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I’ve been meaning to put this up since Peter and James discussed it on the Ricochet podcast more than a week ago: I don’t think the controversy over gay marriage has been settled yet. Conservatives should not give up on it, and those who do may well find themselves apologetically backpedalling some years hence.
We need to remember that progressives are wrong when they suggest that culture always moves inexorably in one direction. Sometimes we flirt with stupid ideas for awhile, realize their folly, and then abandon them. Remember when open marriage was a thing? When getting divorced was best for your kids “because they won’t be happy if you’re not”? Remember Dan Quayle getting mocked for saying what is now completely conventional wisdom among liberals and conservatives alike — that single parenthood isn’t just a lifestyle choice? Social ideas and customs do shift back and forth over time. Sometimes we even learn things and make appropriate adjustments.
Given how quickly and non-democratically same-sex marriage has descended upon us, there’s every reason to think that some learning and adjustment could still take place. This is still a dynamic situation, with much to gain and much more to lose. Given that fact, it’s very disheartening to me that so many conservatives now view same-sex marriage as a settled fight from which we need to find a graceful exit. Their complicity is itself a pretty sad statement about conservative priorities.
The governmental process by which same-sex marriage has been foisted on us could hardly have been less democratic; this is the epitome of a case in which the elite have strong-armed ordinary people into relinquishing their views and way of life. Isn’t that something that should have us up in arms? Meanwhile, we’re told that same-sex marriage is now socially accepted, primarily because young people tend to have no problem with it. Because allowing your most ignorant and least experienced citizens to determine the future of society’s most central institution is generally the path of wisdom, right?
As I’ve argued elsewhere, young people really don’t understand marriage, and many of them actually want more guidance on the subject. Instead of treating them like the experts, we should be making broad-spectrum efforts to shore up marriage on all fronts. I’m not suggesting that opposition to same-sex marriage needs to be the primary focus of that, but abandoning the traditional view outright will make for some pretty serious handicaps.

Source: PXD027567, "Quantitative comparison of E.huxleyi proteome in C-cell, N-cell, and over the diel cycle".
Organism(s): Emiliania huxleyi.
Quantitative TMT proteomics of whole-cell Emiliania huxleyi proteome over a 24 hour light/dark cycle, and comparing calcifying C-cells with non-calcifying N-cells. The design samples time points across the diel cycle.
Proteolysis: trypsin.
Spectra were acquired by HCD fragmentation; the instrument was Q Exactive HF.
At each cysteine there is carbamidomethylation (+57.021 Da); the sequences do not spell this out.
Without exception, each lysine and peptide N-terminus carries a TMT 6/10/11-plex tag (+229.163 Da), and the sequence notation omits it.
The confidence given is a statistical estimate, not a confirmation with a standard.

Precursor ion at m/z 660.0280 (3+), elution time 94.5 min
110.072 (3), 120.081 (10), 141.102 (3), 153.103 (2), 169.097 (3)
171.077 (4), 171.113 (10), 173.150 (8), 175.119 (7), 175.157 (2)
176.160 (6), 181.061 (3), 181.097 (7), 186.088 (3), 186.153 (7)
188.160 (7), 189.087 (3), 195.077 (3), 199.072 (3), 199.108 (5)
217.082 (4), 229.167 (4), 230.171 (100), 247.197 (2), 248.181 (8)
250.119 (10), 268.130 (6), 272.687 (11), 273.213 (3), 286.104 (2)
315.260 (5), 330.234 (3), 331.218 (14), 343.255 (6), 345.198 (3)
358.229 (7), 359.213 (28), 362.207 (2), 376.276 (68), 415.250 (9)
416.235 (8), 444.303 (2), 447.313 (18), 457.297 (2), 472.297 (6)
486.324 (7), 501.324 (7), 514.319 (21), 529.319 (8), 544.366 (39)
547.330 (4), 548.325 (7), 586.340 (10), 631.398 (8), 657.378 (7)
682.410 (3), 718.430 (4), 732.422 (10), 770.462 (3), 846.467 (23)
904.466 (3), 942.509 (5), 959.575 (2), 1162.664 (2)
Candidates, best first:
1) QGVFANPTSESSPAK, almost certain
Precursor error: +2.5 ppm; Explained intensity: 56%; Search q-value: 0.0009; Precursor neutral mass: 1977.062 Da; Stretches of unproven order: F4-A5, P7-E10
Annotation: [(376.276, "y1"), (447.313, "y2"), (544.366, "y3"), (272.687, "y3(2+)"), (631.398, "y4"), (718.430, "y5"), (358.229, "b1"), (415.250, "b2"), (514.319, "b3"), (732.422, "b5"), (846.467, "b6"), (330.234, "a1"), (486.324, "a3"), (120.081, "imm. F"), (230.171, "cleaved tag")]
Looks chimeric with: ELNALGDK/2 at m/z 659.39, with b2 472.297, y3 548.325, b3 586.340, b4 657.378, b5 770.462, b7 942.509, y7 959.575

It seems like I’m hearing a lot of people these days saying that they have no problem with same-sex marriage, only to turn around two minutes later and start discussing how we need to return to the ideal of marriage as a more child-centered institution. Surely you at least appreciate that there is some tension here? Same-sex marriage seemed ridiculous for the great majority of history, precisely because marriage was a child-centered institution. When we moved away from seeing marriage in that light, marrying gays or lesbians to one another started to seem like a cool idea. If we enshrine this practice in American custom, doesn’t it seem reasonable to worry that this will move us still further away from seeing marriage as a permanent arrangement intended first and foremost for the good of children? Bolstering marriage as an institution is going to be much, much harder if we feel obliged to kowtow to progressive understandings of what it is.
Finally, there is the issue of religious liberty. I know many conservatives are of the opinion that we should give in on same-sex marriage but bolster support for religious liberty. Here’s my question: is there any reason at all to suppose that would work? I think the people who make such suggestions generally do so in good faith, but when you appreciate the goals of the progressive movement, and the (already well-established) ruthlessness with which they are willing to pursue them, taking refuge in religious liberty seems like the epitome of a lost cause. If the traditional understanding of marriage is branded as bigotry, it won’t be protected. People will be forced to violate their consciences in serious ways. This is already happening somewhat here, and on a more egregious scale in Europe.
I’ve yet to hear a “religious freedom” conservative define a strategy for shoring up religious freedom that seems likely to work. We’re facing a tidal wave of progressive energy and, as a social conservative, it feels like the Republican Party keeps trying to throw us umbrellas.
Marriage defenders have clearly lost the most recent battle. But, as we’ve seen with abortion, major social issues like this make for long, complicated wars. Every good general knows that even a defeat can yield certain tactical advantages. Instead of throwing up our hands, we should be eyeing the road ahead and planning our next moves.